The Japanese currency taken in by issuing the bonds was likely used to purchase the sogo shosha stakes, which were accumulated over the course of 12 months.
In this manner, Berkshire’s equity position is hedged against currency risk. If the value of the yen declines sharply, the bond debt will be cheaper to pay back. If the yen strengthens sharply, on the other hand, the value of the equity stakes should rise in yen versus dollar terms.
In many ways the sogo shosha are a classic Buffett play. Japanese equities have been in the doldrums for the past few years, with an estimated $132 billion worth of investor capital flowing out of Japan over the last 32 months.
Because the mood in the Japanese stock market has been so gloomy, Berkshire was able to acquire the various stakes at 75% of book value, which roughly translates to 75 cents on the dollar. The sogo shosha also offer a decent dividend yield, paying 5% at recent share price levels.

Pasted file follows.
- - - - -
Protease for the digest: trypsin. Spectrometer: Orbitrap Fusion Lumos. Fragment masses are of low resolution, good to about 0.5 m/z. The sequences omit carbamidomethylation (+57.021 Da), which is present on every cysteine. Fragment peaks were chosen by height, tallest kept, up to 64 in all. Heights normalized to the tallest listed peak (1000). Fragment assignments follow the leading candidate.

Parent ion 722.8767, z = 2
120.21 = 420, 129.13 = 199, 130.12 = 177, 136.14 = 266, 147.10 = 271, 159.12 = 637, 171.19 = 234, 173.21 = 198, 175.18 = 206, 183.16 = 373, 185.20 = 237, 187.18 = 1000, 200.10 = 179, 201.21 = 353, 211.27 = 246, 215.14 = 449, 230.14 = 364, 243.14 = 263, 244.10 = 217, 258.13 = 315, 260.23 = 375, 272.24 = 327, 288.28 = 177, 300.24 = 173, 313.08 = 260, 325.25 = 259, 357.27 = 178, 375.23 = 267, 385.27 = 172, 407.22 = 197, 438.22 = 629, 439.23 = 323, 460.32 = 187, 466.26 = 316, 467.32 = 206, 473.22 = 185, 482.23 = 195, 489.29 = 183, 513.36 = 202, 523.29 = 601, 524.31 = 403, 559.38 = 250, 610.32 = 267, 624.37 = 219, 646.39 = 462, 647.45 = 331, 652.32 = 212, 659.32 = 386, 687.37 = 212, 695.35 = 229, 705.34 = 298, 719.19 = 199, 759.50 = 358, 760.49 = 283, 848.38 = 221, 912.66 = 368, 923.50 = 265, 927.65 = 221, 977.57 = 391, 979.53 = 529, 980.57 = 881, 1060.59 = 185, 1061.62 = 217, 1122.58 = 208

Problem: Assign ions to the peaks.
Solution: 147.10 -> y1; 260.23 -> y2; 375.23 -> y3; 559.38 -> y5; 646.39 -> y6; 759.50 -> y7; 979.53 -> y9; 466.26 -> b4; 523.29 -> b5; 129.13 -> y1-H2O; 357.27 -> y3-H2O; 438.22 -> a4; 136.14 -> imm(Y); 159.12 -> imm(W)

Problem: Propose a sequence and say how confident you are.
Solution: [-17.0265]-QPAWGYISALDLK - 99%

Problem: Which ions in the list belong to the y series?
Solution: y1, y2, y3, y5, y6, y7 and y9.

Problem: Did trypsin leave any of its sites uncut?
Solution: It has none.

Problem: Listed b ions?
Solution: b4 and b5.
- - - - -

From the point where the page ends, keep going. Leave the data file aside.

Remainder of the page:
With U.S. equity valuations as stretched as they are right now, and U.S. Treasuries yielding less than inflation, the ability to get a 5% dividend yield, on an investment that amounts to buying dollar bills for 75 cents, that’s pretty good.
The trading houses, as they are known, have a 100-year history with an emphasis on commodities. But these days they are more like a combination of investment banks, private equity firms, and international investment firms.